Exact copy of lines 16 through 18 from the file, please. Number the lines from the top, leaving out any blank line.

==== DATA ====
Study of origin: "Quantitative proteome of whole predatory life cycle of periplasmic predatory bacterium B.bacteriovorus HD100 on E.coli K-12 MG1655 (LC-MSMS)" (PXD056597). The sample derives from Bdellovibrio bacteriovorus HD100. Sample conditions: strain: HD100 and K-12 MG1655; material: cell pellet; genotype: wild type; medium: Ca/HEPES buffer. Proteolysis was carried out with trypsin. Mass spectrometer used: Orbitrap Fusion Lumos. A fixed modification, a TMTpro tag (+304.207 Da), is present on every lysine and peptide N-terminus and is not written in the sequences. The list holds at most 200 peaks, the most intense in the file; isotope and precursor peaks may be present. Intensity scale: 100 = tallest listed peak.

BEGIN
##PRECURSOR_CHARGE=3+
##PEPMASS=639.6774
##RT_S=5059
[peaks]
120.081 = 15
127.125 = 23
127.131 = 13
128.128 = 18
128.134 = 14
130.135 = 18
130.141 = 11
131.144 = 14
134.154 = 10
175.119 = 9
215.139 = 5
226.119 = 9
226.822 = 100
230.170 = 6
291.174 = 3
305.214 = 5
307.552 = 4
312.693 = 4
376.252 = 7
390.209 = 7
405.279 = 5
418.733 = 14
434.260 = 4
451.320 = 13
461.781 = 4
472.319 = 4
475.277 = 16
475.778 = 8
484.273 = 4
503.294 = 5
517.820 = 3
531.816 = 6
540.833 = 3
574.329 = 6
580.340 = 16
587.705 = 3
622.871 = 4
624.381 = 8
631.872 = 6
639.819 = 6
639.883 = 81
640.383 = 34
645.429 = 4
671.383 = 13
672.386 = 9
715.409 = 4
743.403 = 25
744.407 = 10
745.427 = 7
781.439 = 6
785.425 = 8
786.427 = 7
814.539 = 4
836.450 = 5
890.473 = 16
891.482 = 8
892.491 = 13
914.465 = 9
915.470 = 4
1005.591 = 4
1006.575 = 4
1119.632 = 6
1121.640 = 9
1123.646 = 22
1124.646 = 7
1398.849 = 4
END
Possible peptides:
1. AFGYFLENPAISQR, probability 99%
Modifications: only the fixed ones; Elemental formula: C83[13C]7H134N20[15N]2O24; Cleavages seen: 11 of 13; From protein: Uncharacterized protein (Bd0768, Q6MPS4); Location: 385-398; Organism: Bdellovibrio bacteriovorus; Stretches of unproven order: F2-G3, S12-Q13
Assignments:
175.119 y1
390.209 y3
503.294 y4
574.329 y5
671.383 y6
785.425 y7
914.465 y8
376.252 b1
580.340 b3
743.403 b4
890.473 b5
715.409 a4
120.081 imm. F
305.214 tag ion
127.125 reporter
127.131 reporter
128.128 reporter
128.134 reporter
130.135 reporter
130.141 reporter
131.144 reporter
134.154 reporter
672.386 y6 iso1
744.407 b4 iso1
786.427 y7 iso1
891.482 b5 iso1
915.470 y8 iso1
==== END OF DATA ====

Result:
175.119 = 9
215.139 = 5
226.119 = 9